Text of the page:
Denying Missouri’s gay couples the opportunity to marry is unconstitutional, a judge ruled this afternoon.
As a result, St. Louis Circuit Judge Rex Burlison said in his decision, marriage licenses can be issued throughout Missouri beginning today.
“The Court finds and declares that any same sex couple that satisfies all the requirements for marriage under Missouri law, other than being of different sexes, is legally entitled to a marriage license,” Burlison wrote.
He said that the Missouri Constitution violates the Equal Protection Clause and Due Process Clause of the 14th Amendment to the U.S. Constitution.
Burlison’s ruling comes more than four months after four couples were married at St. Louis City Hall, even though there is a 10-year-old state constitutional amendment defining marriage as between one man and one woman.
The act of defiance, choreographed with the support of Mayor Francis Slay and then-Recorder of Deeds Sharon Carpenter, led Attorney General Chris Koster to file an injunction preventing more marriage licenses from being issued to same-sex couples.
It’s the second major victory in the state for same-sex marriage. Last month, a Kansas City judge ruled that marriages of Missouri gay couples wed in states or countries where such relationships are legally recognized must be honored by their home state. The decision by Circuit Judge J. Dale Youngs was the first by any judge affirming same-sex marriage in Missouri. That ruling affected more than 5,400 Missouri couples.
In both cases, an attorney from Koster’s office defended the state constitution. Koster supports same-sex marriage but said he has a legal responsibility to defend Missouri law. However, after losing the Kansas City case, Koster declined to appeal, saying the state is obligated to honor contracts entered into other states.
“Missouri’s future will be one of inclusion not exclusion,” Koster said. It was not immediately clear, however, whether Koster would appeal today’s ruling. Gay rights advocates expect Koster will ask the Missouri Supreme Court to make a final ruling.
“This is a positive move forward for loving same-sex couples in the City of St. Louis,” said Jeffrey Mittman, executive director of the American Civil Liberties Union of Missouri. “It is also a win for families throughout Missouri as another discriminatory obstacle is lowered.”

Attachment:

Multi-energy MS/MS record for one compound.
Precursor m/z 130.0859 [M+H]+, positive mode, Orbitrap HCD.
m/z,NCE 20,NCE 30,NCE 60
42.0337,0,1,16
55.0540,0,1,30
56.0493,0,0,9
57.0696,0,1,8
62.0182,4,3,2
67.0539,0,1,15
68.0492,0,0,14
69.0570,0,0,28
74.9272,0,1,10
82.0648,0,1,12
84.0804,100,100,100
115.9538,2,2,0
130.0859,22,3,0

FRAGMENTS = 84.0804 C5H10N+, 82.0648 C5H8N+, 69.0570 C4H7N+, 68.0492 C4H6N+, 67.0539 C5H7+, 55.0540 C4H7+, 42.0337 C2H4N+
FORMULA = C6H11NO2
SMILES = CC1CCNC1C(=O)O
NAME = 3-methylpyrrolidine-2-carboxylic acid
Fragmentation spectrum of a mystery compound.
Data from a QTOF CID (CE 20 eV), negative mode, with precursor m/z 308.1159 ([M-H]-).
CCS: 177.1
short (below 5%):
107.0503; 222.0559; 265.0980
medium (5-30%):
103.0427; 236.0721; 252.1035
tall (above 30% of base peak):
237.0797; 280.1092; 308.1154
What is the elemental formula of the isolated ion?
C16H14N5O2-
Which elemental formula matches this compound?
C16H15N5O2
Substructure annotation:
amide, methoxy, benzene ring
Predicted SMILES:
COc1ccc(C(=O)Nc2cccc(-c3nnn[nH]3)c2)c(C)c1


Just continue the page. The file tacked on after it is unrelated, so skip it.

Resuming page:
St. Louis City Counselor Winston Calvert said issuing the four marriage licenses in June “pushed the envelope on behalf of families throughout the State of Missouri who now can enjoy the dignity, stability, and security of a legal marriage.”
In arguments before Burlison on Sept. 29, Calvert told the judge that marriage is a fundamental right of all citizens, but the constitutional amendment “categorically denies that right to an entire class of people.”
The landscape of same-sex marriage has changed dramatically since June 2013. That’s when the U.S. Supreme Court struck down a key part of the Defense of Marriage Act. That ruling allowed gay couples who live in states where their marriages are legally recognized to receive the same federal benefits as married opposite-sex couples.
Then last month, the Supreme Court rejected appeals from five states seeking to preserve their bans. There are now 32 states plus the District of Columbia that issue marriage licenses to same-sex couples.
Marc Solomon, national campaign director for Freedom to Marry, said Burlison’s ruling “is very much consistent with the way judges have been ruling around the country since the Supreme Court took up the issue.”
The ruling today marks 49 successful challenges to same-sex marriage laws across the country, compared to three losses, Solomon said.
“There has just been incredible momentum,” he said.
On Wednesday afternoon, St. Louis Recorder of Deeds Jennifer Florida began issuing marriage licenses to same-sex couples. Lilly Leyh and Sadie Pierce were first in line.
“Hi. I would like to buy a marriage,” Pierce said to a cashier at the recorder’s office.
Leyh and Pierce said they knew the judge had the case under consideration. When they heard about the ruling they rushed to St. Louis City Hall to get a license. Leyh, 25, and Pierce, 27, met while studying at Washington University.
“We were really hoping this would happen,” Leyh said.
The normally staid and quiet recorder’s office took on a celebratory tone as more couples arrived on late Wednesday afternoon. A banner reading “First in Marriage” and “#ShowMeMarriage” was hung on an office wall this afternoon. Mayor Francis Slay appeared alongside several other well-wishers to congratulate them.
“We acted because it was the right thing to do,” said Slay, who has gay siblings. “Cities are strengthened by their families. I want St. Louis to be the sort of diverse and open place in which all families – gay and straight – choose to live, be creative, and build businesses. This is a human rights issue, a quality of life issue, and an economics issue. Judge Burlison certainly got it right.”
Florida said issuing marriage licenses to gay couples was a moment she had been anticipating.
“We’ve been given the green light to begin issuing marriage licenses so all can marry the person they love.”